The limited series reaches its finale in epic fashion, and we finally know the full fate of our desperate “hero” and more about what happened the night of. Now that we’ve arrived at this moment, do you still believe Naz is innocent? Or has jail time brought out the true Naz and his violent past? Is he misunderstood or manipulative?
Part VIII: The Call Of The Wild
A controversy surrounding the defense puts Stone (John Turturro) in the spotlight.
Detective Box has an inkling that perhaps his police work at the beginning was dismissive. He goes back to camera work and finds someone previously unknown in the investigation, but not the show.The minute I saw the figure, I freaking knew who it was. I have watched a lot of crime procedural shows. So the fact that this one kept me guessing who did it until the end of the season is pretty amazing. But as soon as the figure was seen arguing with Andrea, I just waited to see how this would pan out.
At trial, Chandra is doing everything she can to disprove the prosecution’s evidence. And I think as a defense attorney, she did quite well. Unfortunately, her tongue tangle with Naz ends up costing her a first seat and a job. Was it worth it? I’m intrigued as to Freddy’s motives for passing along the dvd footage. Was he trying to help force a mistrial. Maybe, he was hoping that the state would decide to retry and Naz would stay in lock up with him. Admittedly, it seems Freddy took quite a liking to Naz, especially more than other guys in his crew. He says he values Naz for who he is. Freddy’s unicorn of innocence. He wasn’t there to say goodbye, but sends a parting gift. Maybe he really cares. However, he also got Naz hooked on crack. I don’t know many friends who aim for that.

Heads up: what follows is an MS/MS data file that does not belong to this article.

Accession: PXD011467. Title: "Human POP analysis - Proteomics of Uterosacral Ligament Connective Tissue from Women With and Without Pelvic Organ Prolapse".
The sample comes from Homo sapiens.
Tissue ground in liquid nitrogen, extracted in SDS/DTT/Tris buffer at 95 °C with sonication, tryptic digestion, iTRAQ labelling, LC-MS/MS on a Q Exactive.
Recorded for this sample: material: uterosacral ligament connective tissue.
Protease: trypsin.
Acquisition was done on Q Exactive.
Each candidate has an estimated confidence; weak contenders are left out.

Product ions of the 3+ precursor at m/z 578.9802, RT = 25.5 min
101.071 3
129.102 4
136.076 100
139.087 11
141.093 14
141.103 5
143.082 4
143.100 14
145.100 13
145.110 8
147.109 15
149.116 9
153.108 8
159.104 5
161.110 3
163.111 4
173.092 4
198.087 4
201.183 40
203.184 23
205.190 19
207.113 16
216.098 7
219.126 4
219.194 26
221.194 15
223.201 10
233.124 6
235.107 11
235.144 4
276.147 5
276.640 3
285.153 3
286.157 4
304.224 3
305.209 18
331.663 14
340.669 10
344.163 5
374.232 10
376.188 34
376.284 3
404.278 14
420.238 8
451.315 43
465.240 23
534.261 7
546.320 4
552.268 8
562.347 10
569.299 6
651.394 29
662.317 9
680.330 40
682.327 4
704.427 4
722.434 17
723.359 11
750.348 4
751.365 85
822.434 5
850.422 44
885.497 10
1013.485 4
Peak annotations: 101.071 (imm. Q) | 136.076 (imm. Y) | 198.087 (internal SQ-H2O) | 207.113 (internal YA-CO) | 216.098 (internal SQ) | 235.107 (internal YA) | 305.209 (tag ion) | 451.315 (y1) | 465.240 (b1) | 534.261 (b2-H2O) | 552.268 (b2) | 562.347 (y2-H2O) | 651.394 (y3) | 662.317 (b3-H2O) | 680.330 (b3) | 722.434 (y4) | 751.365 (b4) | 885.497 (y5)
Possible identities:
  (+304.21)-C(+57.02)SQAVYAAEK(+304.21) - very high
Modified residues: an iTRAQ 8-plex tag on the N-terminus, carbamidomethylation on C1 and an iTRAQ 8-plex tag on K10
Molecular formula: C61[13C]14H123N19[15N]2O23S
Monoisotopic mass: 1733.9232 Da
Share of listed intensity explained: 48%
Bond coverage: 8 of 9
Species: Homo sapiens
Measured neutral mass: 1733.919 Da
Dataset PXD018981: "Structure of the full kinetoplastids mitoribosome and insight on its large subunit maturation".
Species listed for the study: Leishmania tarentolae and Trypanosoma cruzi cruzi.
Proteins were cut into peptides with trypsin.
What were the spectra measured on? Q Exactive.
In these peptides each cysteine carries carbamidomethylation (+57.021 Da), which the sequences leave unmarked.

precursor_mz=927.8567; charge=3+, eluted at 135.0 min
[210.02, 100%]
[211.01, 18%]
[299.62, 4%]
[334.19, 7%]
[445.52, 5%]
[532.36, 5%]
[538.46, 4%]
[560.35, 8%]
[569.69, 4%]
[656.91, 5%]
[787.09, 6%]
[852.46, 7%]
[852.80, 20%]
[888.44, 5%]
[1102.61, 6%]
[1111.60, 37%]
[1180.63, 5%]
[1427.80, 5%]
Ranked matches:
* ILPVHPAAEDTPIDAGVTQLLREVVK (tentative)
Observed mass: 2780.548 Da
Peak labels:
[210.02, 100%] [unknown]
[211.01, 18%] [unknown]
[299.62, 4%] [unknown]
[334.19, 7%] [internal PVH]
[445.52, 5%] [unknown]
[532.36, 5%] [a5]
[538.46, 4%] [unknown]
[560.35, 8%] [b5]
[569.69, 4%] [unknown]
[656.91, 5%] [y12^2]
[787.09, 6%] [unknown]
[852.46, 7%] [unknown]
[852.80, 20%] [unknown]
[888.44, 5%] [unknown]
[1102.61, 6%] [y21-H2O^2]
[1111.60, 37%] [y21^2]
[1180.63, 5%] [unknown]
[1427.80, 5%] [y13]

Stone is a mixed bag this episode. He still believes that Naz is innocent, but he hopes for a mistrial because he figures that the prosecution would not press charges again. After doing quite well with his backroom Chinese powder remedy, the panic of becoming first chair for closing arguments sends him straight to the hospital. I think we have finally put a finger on what exacerbates his eczema: stress. Perhaps if he chose a more relaxed job, it would clear up. After Naz is put on the stand, Stone is convinced it will end in a conviction. In an ever metaphoric manner, Stone decides to give up the cat and drop it back off at the shelter. I was very disappointed. This act to me was Stone giving up on Naz and his furry friend. I spent the rest of the episode wondering if the cat was dead. Very upsetting.
Weiss took a back seat as prosecutor with all the defense witnesses called to the stand. As Stone perceives, she wants the jury to think she’s not worried but she is. He’s spot on. While she may not have been asking any questions, her facial expressions show concern. Box brings his new evidence to her and for a split second you hope she’ll do the right thing and drop it. But it is all about evidence and she has more against Naz. Even during her closing arguments, you wonder if she still believes that he is guilty. Top notch acting skills.
Eventually, the jury comes back and declares it is deadlocked. The judge is not pleased and tells them to go back and continue. I found this incredibly worrying. Judges are supposed to be impartial. So for a judge to tell them go back and hope they will convict is very suspect. However, the jury would not meet a mutual decision and it is done. Weiss decides not to retry, because at that point I think she realizes Naz is innocent. She does not waste much time asking Box to help nail the killer. I am disappointed that for all the flashbacks of the night that we didn’t see how it actually played out with the real killer. I feel like that would have been a solid way to end the show. Instead, Naz is back out and while he is still innocent, he is not the same kid as when this all started. He spent some time in jail, has some tattoos, and a nice crack habit. What will truly be ahead for him now? Maybe we’ll know one day. But at least for now, we know the kitty is safe.